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Discussion Starter #1 (Edited)
I perused/searched this forum and didn't find any posts that answer my question. I just got this 2011 Elantra Limited (about 29k on it) this past Thursday. I purchased it from a dealer.

I've never had headlights on any car I've owned that does what these do. When I first turn them on, they go very bright for just a fleeting instant...like a camera flash bulb. Then they're very dim. Then over a period of say, 10 seconds, they gradually get brighter...as if they must warm up to full intensity.

When I toggle the high beams on, their effectiveness is virtually nil for the first few seconds as well, then they too will get brighter and brighter.

I must say that visibility with these bulbs is astounding. Everything is much crisper and clearer. Reflective road signs can be seen for a great distance compared to what I'm used to when driving my 2005
pickup. The "tone" of the light seems to have a very vague, almost indiscernible bluish hue.

So...my QUESTIONS for any light bulb experts here:

Are these lamps OEM, or did the prior "one" owner of this car do a modification by installing some fancy bulbs?

Either way, what kind of bulbs are they? Are these the highly reputed Xenon bulbs?

If I remember correctly, the owner's manual says to use type H1 bulbs.
 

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They gotta be some sort of HID bulbs. The bulbs in the Elantra are regular halogen bulbs and don't have that affect you describe, especially the blue tint. That's definitely a sign of aftermarket HID bulbs since there are no stock HID headlights in Elantra. I wish there was.
 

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Sounds like HID to me. Have you looked under the hood to see if there are ballasts mounted anywhere?
 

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Discussion Starter #4
Sounds like HID to me. Have you looked under the hood to see if there are ballasts mounted anywhere?
Well, I saw the little Xenon add on here and it took me to their Youtube on installing their HID bulbs. That revealed to me their ballast installation. So, I just went out and looked.

Yup. Ballasts and lots more wiring. Also some other little modules going to the headlights. Four sizable red wires from under the driver's side lamp fixture up to the + battery post. All looks professionally done.
I think it's done for ALL three light systems up there - the low beam, high beam AND the fog lamps (which I've rarely used on any of my cars).

Geez! Now a simple light bulb going out isn't going to be so simple anymore. I guess I'll get familiar with these systems and also price replacement bulbs, ballasts and whatever else they might need if I loose a headlamp and gotta do some troubleshooting.

Thanks for the help!
 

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If its a good kit, than you'll be good for a pretty long time without any worries of anything going wrong.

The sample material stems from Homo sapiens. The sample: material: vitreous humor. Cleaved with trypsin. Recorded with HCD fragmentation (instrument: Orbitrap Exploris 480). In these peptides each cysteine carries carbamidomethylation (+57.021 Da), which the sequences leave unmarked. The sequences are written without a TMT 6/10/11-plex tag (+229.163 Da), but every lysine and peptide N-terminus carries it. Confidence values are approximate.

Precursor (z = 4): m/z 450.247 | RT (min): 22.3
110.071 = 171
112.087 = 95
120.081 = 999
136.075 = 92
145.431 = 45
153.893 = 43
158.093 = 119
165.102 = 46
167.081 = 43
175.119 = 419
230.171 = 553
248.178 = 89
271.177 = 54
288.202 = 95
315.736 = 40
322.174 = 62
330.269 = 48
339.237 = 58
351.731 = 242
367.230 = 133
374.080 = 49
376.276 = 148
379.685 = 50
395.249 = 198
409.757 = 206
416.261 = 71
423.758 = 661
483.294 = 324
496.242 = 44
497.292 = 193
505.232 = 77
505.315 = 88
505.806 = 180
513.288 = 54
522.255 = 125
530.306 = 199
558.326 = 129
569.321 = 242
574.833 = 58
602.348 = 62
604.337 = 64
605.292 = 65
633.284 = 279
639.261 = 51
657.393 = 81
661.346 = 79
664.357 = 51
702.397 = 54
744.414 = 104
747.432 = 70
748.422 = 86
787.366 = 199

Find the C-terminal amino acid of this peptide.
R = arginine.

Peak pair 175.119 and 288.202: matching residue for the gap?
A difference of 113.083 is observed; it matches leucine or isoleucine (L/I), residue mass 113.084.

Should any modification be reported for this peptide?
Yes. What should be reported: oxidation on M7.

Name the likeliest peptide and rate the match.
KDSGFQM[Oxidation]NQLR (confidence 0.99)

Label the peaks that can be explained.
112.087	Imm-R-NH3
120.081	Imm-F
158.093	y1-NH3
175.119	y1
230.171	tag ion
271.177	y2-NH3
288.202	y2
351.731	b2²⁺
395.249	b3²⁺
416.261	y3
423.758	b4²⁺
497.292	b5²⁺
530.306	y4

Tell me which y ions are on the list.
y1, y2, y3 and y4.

But if its a cheap kit, than even those are a bit pricey to replace components. Lets hope the previous owner didn't cheap out on those.

When it comes to lighting the road, I try and stick to reputable and highly rated kits.
 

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Discussion Starter #6 (Edited)
If its a good kit, than you'll be good for a pretty long time without any worries of anything going wrong.

But if its a cheap kit, than even those are a bit pricey to replace components. Lets hope the previous owner didn't cheap out on those.

When it comes to lighting the road, I try and stick to reputable and highly rated kits.
Yes, I whole-heartedly agree with that. HID illumination is a newer technology which has flourished in recent years. Everyone says they're far superior to halogen. However, it's all brand new to me.

Anyhow, I only briefly scanned what markings I could find, but didn't find much on the internet. Some marking are in "Kanji" or the Korean equivalent, so may not even be a domestic product - which bothers me. I never found a name of a manufacture. I'll look more in-depth under the hood tomorrow. So right now...I don't know what brand I have.

After I got the hint that they may be HID lamps, I searched and DID find a great post regarding HID lights on another forum - thanks to Bing. A rather dated one from 2011, but informative:

5 things you need to know about HID lights
HID Lighting Facts: 5 Things You Need to Know

High Intensity Discharge (HID) lighting is the technology where light is created from electrical current passing through metal vapor. In HID bulbs, a tube of glass is filled with gas and has two electrodes on either side. When an arc of electrical current is established between the electrodes, the metallic vapor releases energy in the form of light. HID lighting has several advantages over fluorescent or halogen lighting and is starting to be used more as a replacement for halogen lights as automobile headlights.